On September 21, the UCS held a press conference and media panel at the New York Public Library’s Science, Industry and Business Library to discuss the report’s findings. Joining them were James McCarthy, UCS Board President and a Professor of Biological Oceanography at Harvard University, as well as Time Senior Writer Bryan Walsh.

Speaking to a room of scientists, reporters and curious members of the public, McCarthy said there is far more consensus regarding climate change in the scientific community that the public might be led to believe.

“If you look at any society that climate scientists belong to, you’ll find our statements on this issue are consistent. That’s why there’s a confidence on our end of the conversation. What we know about climate change is a lot clearer than it appears to be,” he said.

However, McCarthy believes one of the main problems in the debate surrounding climate change is that the science community isn’t particularly adept at sharing its findings with the public. Moreover, McCarthy noted there’s a discord between what the press wants in a story and the highly nuanced nature of science. Climate change is a complex issue, but because it’s also a divisive issue, the onus is on the scientific community to speak out.

“A lot of scientists won’t pick up the phone if there’s a reporter on the other end. There are a lot of uncertainties in science, and reporters don’t like uncertainties. Reporters want a quick quote, and as a result these issues are often put in stark arrangement,” he said. “But most of the public doesn’t get to have conversations with scientists. The people they do speak with are people close to them, who often aren’t terribly informed. As people, we’re just not very good at dealing with long-term issues. It’s not just climate change.  Look at the financial crisis. It’s hard for us to focus and respond to the long term.”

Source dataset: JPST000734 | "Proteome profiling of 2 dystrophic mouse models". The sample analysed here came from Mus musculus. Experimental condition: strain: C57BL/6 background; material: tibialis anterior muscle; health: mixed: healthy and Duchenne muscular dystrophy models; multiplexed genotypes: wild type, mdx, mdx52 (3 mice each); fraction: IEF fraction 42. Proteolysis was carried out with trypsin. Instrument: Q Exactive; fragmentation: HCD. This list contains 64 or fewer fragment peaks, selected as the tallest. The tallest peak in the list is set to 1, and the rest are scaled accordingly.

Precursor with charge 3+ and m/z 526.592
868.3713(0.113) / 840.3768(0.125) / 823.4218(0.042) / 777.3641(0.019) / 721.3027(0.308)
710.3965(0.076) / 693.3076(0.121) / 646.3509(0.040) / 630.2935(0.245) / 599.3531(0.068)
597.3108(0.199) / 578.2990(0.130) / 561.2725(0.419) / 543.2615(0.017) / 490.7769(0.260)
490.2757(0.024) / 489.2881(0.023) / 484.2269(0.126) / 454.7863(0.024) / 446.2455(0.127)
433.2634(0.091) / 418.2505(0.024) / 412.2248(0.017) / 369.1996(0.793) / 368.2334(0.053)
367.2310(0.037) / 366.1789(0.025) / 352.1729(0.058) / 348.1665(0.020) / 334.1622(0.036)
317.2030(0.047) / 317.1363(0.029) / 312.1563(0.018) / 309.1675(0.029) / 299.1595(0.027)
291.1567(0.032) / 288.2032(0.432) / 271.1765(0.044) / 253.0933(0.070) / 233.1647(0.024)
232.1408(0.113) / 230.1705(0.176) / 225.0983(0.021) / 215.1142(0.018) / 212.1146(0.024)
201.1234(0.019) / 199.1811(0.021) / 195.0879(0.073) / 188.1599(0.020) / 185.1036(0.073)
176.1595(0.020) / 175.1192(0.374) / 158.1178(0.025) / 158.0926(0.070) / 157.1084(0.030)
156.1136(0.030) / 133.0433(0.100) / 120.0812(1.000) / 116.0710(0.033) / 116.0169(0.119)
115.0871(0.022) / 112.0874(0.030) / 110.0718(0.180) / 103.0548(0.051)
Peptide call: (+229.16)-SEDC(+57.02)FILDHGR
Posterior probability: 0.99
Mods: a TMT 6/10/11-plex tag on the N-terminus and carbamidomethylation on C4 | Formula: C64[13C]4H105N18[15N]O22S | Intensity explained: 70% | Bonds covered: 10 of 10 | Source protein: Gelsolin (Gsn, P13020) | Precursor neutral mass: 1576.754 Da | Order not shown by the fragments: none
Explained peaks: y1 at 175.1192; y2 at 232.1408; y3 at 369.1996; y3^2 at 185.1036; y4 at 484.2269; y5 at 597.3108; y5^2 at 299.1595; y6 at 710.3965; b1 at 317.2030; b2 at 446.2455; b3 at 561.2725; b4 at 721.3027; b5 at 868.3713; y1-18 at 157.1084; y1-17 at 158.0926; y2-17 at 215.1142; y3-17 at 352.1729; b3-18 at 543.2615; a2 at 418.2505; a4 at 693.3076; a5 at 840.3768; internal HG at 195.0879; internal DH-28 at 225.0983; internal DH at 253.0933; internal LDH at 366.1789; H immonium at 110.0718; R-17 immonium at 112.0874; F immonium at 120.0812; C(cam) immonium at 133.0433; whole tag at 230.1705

“Those who are the most skeptical tend to be the loudest,” said Walsh. “One of the things that complicates climate change is that it’s a chronic tradition. It’s long term and that’s hard to visualize. We still have to serve the public function by reporting while being sensational.”

McCarthy believes there are ways to change the conversation, and it involves discussing the benefits of climate change awareness: benefits to health, national security, appeal to religious convictions or  how lives could be saved by awareness of the harmful effects of pollution. Walsh believes both parties might find a broader base of agreement by aiming at business objectives, such as ideas of clean energy.

After the panel, UCS members and attendees convened in Bryant Park to participate in a “Stand Up for Science” rally. UCS staff handed out postcards addressed to News Corp.’s New York headquarters, with the words “not science” emblazoned across Fox News and Wall Street Journal logos. On the other side of the cards, the public could pen personal letters to the company, asking them to improve their standards for science coverage.

The panel was moderated by Angela Anderson, Director of UCS’ Climate and Energy Program.